Pima County health officials said focused efforts to vaccinate more children and teens against human papillomavirus have led to a trend in the right direction. As more people receive vaccinations, the more fortified the population is against the potentially cancer-causing strains of the virus.
The Centers for Disease Control and Prevention recommends all children receive the HPV vaccine to prevent against cervical, throat, vaginal, penile and anal cancers that can develop years or decades after the initial infection.
Since the first version of the vaccine gained approval for girls in 2006 and boys in 2009, about 80 percent of Pima County girls have received at least one dose. Pima County boys lag behind, at about 70 percent, said Dr. Francisco Garcia, the department’s director and chief medical officer.
Fewer Pima County children have completed the full two-dose series that is typically recommended at 11 years: 58 percent of girls and about 50 percent of boys, said Paula Mandel, the department’s deputy director.
That’s better than the state average, however. The completion rate for Arizona girls is 47 percent and 40 percent for boys, according to the Arizona Department of Health Services.
“Compared to the state, I’d say Pima County is doing pretty well,” said Dr. Karen Lewis, medical director of the Arizona Immunization Program Office of the state health department. “But there’s a long way to go to catch up with other vaccines they get at that age group. There’s still a gap.”
An “exquisitely effective” vaccine
More than 100 types of HPV strains exist. Infection spreads through intimate skin-to-skin contact during sex.
About 80 percent of people will get HPV at some point in their lives. About one in four Americans are currently infected, and about 14 million people, including teens, become infected every year, according to the Centers for Disease Control and Prevention.
The vast majority of those infected never develop symptoms and the virus typically clears within two years.
But some types of HPV cause warts, and others, if infection lingers, can cause cancer.
The HPV vaccine, according to the CDC, can prevent 90 percent of HPV-caused cancer cases.
Garcia called the vaccine “exquisitely effective,” as it is 95 percent effective and even protects against the most common strain which, if left unchecked, causes cervical cancer.
“Now we have a good primary prevention tool for these cancers and we should be using it,” Garcia said. “We should have kids vaccinated as early as possible so they have protection when they start their sexual lives.”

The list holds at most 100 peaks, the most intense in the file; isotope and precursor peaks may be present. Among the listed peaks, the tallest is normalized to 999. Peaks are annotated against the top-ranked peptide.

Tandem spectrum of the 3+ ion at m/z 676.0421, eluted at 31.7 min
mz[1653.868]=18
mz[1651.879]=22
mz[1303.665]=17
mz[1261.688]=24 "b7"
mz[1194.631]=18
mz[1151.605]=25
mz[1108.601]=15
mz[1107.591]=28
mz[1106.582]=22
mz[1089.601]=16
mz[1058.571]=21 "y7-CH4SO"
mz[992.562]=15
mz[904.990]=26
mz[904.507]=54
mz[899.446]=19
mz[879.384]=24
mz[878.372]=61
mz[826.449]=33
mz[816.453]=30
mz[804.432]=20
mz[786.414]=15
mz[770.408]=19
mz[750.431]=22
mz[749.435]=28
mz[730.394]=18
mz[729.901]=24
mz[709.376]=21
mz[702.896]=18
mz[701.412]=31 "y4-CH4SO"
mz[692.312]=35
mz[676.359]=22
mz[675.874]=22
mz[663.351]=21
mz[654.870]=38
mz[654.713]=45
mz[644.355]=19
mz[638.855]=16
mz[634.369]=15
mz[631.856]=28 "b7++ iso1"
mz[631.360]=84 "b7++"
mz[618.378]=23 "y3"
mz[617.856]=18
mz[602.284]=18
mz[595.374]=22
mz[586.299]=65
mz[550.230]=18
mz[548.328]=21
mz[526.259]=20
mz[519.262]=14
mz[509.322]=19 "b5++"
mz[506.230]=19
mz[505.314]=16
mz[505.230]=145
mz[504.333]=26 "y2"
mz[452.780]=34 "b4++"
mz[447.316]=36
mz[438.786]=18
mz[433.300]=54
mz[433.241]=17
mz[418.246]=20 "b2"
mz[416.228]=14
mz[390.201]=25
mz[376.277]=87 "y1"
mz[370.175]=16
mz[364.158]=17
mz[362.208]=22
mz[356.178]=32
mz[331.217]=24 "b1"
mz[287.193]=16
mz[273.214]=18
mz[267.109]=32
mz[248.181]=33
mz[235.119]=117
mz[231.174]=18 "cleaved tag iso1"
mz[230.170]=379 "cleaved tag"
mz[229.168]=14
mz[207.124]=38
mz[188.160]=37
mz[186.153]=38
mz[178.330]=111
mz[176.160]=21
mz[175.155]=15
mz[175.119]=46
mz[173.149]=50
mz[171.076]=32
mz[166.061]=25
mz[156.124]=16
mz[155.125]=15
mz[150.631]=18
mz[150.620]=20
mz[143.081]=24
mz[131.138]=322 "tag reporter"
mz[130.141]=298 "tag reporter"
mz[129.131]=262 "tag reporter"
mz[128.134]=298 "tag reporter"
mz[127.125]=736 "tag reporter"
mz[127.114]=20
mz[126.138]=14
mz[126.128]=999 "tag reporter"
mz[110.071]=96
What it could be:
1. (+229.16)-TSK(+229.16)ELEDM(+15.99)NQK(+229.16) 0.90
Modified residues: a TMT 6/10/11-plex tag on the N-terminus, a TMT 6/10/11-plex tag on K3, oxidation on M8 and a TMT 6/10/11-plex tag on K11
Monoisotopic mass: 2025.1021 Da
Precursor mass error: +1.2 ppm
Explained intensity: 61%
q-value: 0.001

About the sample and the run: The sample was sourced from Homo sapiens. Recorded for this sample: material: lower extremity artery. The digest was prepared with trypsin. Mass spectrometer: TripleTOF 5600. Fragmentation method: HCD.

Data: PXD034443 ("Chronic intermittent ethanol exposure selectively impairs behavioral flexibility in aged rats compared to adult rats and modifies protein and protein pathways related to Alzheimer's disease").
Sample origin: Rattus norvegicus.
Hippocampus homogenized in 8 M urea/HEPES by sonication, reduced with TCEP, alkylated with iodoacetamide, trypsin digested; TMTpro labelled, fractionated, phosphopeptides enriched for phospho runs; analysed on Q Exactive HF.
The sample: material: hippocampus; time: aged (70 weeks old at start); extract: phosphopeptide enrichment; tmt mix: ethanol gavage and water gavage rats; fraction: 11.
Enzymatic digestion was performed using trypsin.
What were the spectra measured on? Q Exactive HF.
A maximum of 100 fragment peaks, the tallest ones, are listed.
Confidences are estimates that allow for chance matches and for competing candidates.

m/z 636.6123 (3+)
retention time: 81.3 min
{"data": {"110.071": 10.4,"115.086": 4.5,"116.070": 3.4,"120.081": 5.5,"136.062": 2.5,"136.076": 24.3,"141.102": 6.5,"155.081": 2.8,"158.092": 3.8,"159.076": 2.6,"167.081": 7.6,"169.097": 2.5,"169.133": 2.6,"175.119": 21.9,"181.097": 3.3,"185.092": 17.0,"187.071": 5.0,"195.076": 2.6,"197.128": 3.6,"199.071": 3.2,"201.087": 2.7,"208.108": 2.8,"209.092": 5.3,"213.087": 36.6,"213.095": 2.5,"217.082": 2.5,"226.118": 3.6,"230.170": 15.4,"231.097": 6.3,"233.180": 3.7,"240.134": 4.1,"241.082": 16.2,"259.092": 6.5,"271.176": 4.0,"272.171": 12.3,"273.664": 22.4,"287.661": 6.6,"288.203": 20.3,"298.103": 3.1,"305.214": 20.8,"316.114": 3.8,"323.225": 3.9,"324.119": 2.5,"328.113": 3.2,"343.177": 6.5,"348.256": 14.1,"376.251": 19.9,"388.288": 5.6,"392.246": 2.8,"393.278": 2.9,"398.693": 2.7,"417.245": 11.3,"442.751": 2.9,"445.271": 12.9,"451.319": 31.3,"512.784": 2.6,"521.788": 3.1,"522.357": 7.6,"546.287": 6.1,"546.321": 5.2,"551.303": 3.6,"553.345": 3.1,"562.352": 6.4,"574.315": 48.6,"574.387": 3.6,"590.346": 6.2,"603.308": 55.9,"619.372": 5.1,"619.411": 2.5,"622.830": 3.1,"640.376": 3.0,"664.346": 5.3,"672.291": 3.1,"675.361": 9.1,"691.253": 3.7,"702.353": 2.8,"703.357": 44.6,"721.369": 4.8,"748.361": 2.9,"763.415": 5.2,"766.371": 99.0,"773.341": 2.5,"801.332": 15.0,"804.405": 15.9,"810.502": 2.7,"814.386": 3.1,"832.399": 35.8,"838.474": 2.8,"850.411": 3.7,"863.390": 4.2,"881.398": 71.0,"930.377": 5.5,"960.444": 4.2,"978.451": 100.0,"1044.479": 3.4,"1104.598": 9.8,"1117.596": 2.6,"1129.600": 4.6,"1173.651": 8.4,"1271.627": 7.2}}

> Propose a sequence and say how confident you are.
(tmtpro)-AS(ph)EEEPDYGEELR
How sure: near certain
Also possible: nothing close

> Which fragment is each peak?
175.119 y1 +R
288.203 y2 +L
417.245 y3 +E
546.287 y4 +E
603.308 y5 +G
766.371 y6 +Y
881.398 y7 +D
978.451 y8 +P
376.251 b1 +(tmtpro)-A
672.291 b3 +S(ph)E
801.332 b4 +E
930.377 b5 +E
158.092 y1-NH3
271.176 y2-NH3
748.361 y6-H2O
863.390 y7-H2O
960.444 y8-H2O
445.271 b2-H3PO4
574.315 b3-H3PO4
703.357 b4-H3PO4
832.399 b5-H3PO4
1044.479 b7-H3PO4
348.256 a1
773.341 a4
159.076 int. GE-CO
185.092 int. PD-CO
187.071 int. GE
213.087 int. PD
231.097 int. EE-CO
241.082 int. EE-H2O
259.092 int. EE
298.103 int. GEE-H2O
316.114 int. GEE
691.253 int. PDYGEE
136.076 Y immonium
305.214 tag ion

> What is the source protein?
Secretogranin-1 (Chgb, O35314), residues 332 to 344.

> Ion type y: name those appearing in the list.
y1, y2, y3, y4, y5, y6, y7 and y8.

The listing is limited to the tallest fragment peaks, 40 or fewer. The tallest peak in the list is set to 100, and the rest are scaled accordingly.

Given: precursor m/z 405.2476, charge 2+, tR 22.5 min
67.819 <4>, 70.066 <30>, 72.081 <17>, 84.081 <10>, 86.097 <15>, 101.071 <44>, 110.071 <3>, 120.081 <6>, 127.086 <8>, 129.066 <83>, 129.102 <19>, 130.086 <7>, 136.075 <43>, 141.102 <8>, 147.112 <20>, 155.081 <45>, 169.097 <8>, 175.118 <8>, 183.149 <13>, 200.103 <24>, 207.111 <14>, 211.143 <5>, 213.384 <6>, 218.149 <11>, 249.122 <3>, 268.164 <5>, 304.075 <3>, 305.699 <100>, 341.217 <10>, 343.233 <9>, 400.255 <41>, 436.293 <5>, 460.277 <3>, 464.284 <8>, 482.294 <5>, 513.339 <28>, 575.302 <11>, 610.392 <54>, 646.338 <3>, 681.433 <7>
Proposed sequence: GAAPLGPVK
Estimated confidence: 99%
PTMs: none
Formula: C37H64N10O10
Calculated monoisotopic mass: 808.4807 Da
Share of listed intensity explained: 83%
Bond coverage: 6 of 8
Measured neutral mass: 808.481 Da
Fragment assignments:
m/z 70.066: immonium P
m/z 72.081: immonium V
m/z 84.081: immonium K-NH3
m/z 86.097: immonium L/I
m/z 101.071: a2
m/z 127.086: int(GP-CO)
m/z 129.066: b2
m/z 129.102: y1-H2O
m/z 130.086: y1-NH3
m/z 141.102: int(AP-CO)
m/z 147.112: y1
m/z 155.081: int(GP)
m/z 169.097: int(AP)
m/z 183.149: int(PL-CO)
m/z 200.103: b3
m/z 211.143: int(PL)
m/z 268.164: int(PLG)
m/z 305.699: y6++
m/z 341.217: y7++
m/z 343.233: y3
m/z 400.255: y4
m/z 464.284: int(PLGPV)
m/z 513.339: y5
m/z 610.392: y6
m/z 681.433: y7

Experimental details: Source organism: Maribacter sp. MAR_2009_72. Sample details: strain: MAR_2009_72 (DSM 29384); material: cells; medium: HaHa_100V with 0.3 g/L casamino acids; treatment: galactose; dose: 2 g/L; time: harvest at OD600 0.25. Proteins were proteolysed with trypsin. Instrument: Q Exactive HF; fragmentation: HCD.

“Part of what we’ve done in Pima County is we’ve concentrated on vaccinating aggressively and age appropriately,” Garcia said.
With grant funding from the CDC, the county Health Department partnered with community health centers like El Rio Health and Marana Health Center as well as other entities to the raise vaccine awareness through education, outreach and media campaign efforts.
The number of vaccinated children has reached a level that Garcia feels optimistic about.
“The higher the number of vaccinated individuals, the less virus there is going around and the better for everyone,” said Tucson pediatrician Dr. Richard Wahl.
Moreover, the vaccine is most effective on children and teens who have not been exposed to the virus.
The average age of first dosage has fallen over time in Pima County.
The average age of the first dose is just over 12 years for girls and 13 years for boys, according to Garcia. When the vaccine was first available to girls, the average age of the first dose was 15 years old.
Today, if a child’s first dose is given after age 15, then the child must take three doses of the vaccine. Adults may also opt for the vaccine, but it will have varying degrees of effectiveness.
“If a 25 year old virgin gets the vaccine, then she will have perfect benefit. If she’s had three previous partners, she will have less so, it’s just hard to predict the degree of benefit,” Garcia said.
Garcia expects to start seeing the long-term benefits from the county’s efforts in terms of less cervical disease and others by the mid-2020s.
Garcia believes the gap in the number of vaccinated boys and girls will shrink with time, since girls had a head start.
“When it first came out, the vaccine was almost entirely aimed at females and males getting it to protect females, but it’s now clear that males benefit every bit as much as females do,” Wahl said.
Garcia’s optimistic because he believes that we’re near the point where we’ve vaccinated a large enough number to begin slowing the spread of the virus.
Mandel thinks closing the gap is a matter of continued education and awareness, especially since the vaccine is still not required by schools.
Additionally, “people think, my baby won’t be exposed ... Heaven forbid their children have sex,” Mandel said. “It’s a matter of overcoming that attitude.”
The point is to vaccinate children well before they begin engaging in sexual activity.
Wahl also added that “when the vaccine first came out, there were some concerns about possible side effects.” But, he stressed, “it turns out none were demonstrated on closer study.”
HPV vaccines are safe, according to the CDC. Common side effects are mild and can include pain, redness or swelling in the arm where the shot was given, fever, headache, tiredness, nausea, muscle or joint pain.
Lewis said the states needs to continue to encourage health-care providers to advocate for the vaccine because, ultimately, it’s preventing cancer.